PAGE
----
Call it a mother’s intuition or just plain common sense, but Tamica knows her 16-year-old son will be better off away from the gray walls and iron bars of Rikers Island.
“He’s a kid, he shouldn’t be in jail,” Tamica said about her son, who she lovingly nicknamed “Stikey.” “He’s a juvenile and juveniles should not go to Rikers. A lot of things happen there…a lot of criminal things.”
Stikey — the Daily News is withholding his name to protect his identity — has languished on Rikers Island for eight months ever since he and his friends were caught with a firearm on Staten Island back in February.
One of Stikey’s friends had the gun; he did not, Tamica claims.
“He’s not a high-level criminal, he’s just a kid who got into a bit of trouble and his whole world has been turned upside down,” she said.
The thin, 5-foot-5, 130-pound teen was one of 22 adolescent boys moved from Rikers to the Horizon Juvenile Center in the South Bronx on Friday as part of the state’s Raise the Age initiative to treat 16 and 17-year-old criminal offenders as juveniles — not adults, as they have been for years.
As of Saturday, 51 teens were in the renovated juvenile facility on Brook Ave. On Sunday, six teenage girls were expected to be transported from the Robert N. Davenport Center on Rikers Island to Horizon, city officials said.
By Monday, some 90 teenagers will be housed at Horizon, city officials said.
The center, run by the city’s Administration of Children’s Services’ Division of Youth and Family Justice, is a brand new, brightly-colored world compared to Rikers Island.
There are no bars on the large bay windows at Horizon, and the hallways and common areas — all painted in warm and welcoming tones — are filled with murals and artwork the teens drew while at Rikers.
A teen’s stay at Horizon is filled with high school classes taught by teachers from Passages Academy.
“And when school is out the programs begin,” said Executive Director Susan Campos, adding that social workers and psychologists will be on hand to help the teens with whatever personal challenge landed them in the back of a police cruiser.
When the teens go to bed at night, they each have their own room, not a cell.
“At Rikers, they throw kids in cages,” said Dawne Mitchell, attorney in charge for Legal Aid’s juvenile rights practice. “It does not create a response to the trauma that brought them to Rikers in the first place.”
“These kids should not be treated as criminals, they should be treated as kids looking for resources that will bring them back safely into the community,” Mitchell said.
Beginning in June, Horizon underwent a massive remodeling. All of the children housed there were moved to Crossroads, the ACS’ sister facility in Brooklyn. Juvenile offenders 15 and under will be held at Crossroads from now on, officials said.
Campos wants to see the teens at Horizon “become productive members of society.”
“While they are our captive audience, it is incumbent upon us to do just that,” Campos said. “Our goal here is to not just educate them, but also prepare them for the community when they return.”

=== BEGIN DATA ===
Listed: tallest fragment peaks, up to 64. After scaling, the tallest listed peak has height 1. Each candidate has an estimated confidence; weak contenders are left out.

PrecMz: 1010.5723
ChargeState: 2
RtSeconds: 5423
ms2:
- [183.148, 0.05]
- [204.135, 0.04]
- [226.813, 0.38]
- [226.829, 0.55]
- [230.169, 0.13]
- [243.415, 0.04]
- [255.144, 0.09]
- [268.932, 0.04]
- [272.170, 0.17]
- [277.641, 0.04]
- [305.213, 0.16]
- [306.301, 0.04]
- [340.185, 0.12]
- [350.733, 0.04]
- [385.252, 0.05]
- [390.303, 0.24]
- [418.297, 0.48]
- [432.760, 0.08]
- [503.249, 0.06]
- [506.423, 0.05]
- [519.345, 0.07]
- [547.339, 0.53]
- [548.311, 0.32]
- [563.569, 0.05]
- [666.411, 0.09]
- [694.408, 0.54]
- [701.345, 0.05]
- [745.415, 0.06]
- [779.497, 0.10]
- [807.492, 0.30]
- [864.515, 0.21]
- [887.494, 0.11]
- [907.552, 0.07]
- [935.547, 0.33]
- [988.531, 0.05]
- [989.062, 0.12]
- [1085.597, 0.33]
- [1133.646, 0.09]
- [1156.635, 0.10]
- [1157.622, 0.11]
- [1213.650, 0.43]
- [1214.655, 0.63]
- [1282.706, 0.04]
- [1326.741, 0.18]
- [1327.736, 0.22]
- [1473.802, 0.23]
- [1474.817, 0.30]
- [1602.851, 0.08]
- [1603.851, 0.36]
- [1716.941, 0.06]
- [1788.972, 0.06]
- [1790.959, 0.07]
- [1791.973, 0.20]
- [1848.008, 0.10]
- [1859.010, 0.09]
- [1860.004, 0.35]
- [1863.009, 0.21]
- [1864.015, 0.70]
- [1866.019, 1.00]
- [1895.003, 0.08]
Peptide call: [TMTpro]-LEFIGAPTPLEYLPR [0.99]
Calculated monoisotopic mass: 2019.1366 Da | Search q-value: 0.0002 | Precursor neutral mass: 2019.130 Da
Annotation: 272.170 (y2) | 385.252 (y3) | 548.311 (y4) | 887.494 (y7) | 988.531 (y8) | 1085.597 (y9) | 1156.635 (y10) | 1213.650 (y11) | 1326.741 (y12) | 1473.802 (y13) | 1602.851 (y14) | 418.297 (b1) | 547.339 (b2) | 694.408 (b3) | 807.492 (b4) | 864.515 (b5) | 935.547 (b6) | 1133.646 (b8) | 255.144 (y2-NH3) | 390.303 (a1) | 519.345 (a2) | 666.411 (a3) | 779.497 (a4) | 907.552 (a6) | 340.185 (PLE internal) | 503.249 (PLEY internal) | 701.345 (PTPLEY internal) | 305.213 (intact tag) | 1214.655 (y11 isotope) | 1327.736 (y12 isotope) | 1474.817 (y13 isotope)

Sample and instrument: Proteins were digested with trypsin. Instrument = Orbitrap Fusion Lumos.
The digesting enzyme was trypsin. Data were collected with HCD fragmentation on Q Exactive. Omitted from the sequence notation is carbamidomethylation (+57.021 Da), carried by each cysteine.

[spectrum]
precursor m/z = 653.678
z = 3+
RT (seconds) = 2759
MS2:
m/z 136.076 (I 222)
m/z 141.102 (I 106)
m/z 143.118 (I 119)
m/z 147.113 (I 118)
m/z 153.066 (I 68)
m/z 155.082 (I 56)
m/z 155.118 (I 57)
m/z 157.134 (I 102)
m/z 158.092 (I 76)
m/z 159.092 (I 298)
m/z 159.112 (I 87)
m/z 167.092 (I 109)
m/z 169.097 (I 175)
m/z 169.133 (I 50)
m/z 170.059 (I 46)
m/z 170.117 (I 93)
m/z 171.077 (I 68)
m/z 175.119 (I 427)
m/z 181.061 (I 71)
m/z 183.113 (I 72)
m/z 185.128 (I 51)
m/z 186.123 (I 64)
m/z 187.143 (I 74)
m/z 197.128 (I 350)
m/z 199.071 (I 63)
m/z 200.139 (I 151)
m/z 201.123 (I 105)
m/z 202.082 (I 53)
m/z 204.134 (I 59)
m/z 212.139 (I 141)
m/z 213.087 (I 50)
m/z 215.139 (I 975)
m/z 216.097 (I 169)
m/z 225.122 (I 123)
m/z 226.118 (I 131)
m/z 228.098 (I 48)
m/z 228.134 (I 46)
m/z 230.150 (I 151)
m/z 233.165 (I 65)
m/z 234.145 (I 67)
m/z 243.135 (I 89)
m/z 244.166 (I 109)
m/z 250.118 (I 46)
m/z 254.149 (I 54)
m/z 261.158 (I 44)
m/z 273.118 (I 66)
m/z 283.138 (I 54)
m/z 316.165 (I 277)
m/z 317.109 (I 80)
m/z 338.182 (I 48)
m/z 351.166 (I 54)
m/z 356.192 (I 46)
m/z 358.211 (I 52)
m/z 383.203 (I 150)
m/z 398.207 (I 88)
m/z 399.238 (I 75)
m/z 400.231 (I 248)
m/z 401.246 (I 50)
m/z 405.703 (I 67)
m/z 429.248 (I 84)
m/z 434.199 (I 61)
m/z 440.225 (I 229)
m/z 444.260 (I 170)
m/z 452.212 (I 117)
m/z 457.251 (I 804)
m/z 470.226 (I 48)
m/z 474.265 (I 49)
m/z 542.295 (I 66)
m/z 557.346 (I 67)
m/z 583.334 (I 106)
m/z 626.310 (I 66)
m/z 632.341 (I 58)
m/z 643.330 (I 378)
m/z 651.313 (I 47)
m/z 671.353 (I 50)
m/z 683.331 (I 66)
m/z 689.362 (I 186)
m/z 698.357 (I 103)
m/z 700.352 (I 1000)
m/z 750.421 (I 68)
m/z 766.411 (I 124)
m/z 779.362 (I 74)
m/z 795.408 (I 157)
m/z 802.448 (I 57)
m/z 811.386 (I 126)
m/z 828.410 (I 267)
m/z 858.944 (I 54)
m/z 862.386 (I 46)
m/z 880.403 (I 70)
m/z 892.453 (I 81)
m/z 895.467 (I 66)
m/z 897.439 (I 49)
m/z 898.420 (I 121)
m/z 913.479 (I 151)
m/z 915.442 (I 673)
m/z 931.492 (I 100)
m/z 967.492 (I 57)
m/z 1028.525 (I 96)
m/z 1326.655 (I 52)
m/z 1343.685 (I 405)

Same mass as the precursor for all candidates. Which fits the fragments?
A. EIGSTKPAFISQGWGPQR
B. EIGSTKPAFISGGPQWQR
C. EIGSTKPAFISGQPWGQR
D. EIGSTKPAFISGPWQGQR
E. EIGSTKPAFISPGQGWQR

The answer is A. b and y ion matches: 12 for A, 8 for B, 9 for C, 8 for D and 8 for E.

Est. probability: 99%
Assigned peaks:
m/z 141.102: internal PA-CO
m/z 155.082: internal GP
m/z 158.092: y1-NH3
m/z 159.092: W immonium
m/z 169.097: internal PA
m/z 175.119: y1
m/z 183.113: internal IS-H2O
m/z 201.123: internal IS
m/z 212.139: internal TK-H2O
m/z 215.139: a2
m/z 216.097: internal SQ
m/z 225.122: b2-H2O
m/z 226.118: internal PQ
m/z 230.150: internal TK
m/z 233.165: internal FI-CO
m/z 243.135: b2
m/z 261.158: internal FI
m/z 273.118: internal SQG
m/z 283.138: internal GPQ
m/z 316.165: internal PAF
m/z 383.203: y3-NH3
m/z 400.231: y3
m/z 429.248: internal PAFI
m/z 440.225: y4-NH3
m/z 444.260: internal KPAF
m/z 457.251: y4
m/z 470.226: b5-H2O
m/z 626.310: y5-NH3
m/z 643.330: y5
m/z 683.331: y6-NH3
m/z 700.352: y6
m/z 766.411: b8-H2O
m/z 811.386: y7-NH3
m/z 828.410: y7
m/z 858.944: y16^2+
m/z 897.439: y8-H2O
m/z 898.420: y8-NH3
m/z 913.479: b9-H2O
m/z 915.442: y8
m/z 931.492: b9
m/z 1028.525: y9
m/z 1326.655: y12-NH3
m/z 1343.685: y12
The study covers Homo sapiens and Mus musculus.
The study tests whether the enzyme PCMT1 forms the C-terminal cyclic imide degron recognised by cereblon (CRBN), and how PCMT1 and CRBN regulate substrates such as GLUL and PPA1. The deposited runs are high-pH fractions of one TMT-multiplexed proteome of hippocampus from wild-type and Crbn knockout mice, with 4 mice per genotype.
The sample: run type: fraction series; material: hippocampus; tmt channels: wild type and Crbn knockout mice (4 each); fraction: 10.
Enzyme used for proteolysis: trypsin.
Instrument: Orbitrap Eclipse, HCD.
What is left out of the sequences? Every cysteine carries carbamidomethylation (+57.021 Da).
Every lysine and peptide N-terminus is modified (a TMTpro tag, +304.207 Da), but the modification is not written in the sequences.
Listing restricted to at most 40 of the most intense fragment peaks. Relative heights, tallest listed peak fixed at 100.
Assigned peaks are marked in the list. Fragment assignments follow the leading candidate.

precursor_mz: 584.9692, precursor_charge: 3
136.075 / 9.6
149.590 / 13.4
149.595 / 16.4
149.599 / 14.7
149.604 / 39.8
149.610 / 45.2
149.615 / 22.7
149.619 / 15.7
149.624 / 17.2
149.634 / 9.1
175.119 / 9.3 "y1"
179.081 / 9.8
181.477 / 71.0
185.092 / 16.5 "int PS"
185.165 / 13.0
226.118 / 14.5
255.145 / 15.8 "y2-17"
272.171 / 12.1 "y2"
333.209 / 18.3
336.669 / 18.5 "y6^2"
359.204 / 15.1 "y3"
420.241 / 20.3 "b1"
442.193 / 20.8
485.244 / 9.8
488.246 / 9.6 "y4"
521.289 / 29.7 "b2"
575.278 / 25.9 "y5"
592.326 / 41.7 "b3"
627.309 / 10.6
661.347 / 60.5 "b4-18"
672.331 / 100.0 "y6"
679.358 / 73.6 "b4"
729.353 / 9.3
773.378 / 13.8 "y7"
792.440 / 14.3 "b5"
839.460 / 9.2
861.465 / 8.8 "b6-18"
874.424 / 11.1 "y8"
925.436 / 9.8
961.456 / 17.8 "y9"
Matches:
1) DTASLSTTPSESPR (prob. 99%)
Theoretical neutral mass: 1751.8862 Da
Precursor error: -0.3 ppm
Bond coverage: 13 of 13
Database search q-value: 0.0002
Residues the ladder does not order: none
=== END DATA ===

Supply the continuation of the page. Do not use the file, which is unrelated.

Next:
Yet Horizon is still a jail.
For the foreseeable future, 109 city Department of Correction officers — many of which volunteered for the assignment — will be stationed throughout the building. ACS hopes to have their own employees watching over the teens within the next two years.
The heavy doors to the minors’ rooms, hallways and common areas are always locked and a teen goes nowhere without a DOC escort.
Horizon even has its own warden — Ada Pressley, who kept the peace at the RNDC center on Rikers Island.
“It’s a different atmosphere. The kids have more from where they used to be,” Pressley said. “I think its going to change the mindset and give them an opportunity.”
That’s at the heart of the Raise the Age initiative — stopping the cycle of incarceration as early as possible, according to Krista Larson of the Vera Institute for Justice, which assisted in the creation of the Raise the Age initiative in 2014. The state law was enacted in April 2017.
“It’s a little bit of an experiment,” Larson said. “There has been a lot of planning going in to make this a hopeful setting for juveniles, rather than an unsafe adult setting.
“This is a whole new setting. It’s not going to become a ‘mini-Rikers,’” she said.
According to the New York State Division of Criminal Justice Services, juvenile arrests have dropped by 70% between 2008 and last year, falling to 4,080 from 13,564 across the city.
About half of the 4,080 of arrests are for felonies such as robbery and assault.
Elias Husamudeen, the president of the Corrections Officers Benevolent Association, said those felonious teens are the ones currently being housed at Horizon, right next to correction officers who do not have chemical agents like pepper spray to fall back on at the new facility.
The union has opposed the city’s plan to use its officers to watch over the so-called “new juveniles,” claiming that they are not trained in de-escalation tactics and techniques the same way ACS counselors are.
The city said the officers received four weeks of training on how ACS treats juveniles, but its not enough, said Husamudeen.
Neither does a group of Bronx city councilmembers, who on Thursday asked for Monday’s deadline to be pushed back.
“(We) believe that the city is not prepared at this moment for a complete transition,” the councilmembers, which included Andy King, Ritchie Torres, Daneek Miller, Robert Holden and Inez Barron, wrote in a letter to Gov. Cuomo.
Just this past week, the same teens currently in Horizon jumped a correction officer on Rikers Island, and were only stopped when they were hit by pepper spray, said Husamudeen, who fears for his officers’ safety.
“Some of them look like they actually might benefit from a second chance,” said Husamudeen. “But some of them are not going to do better.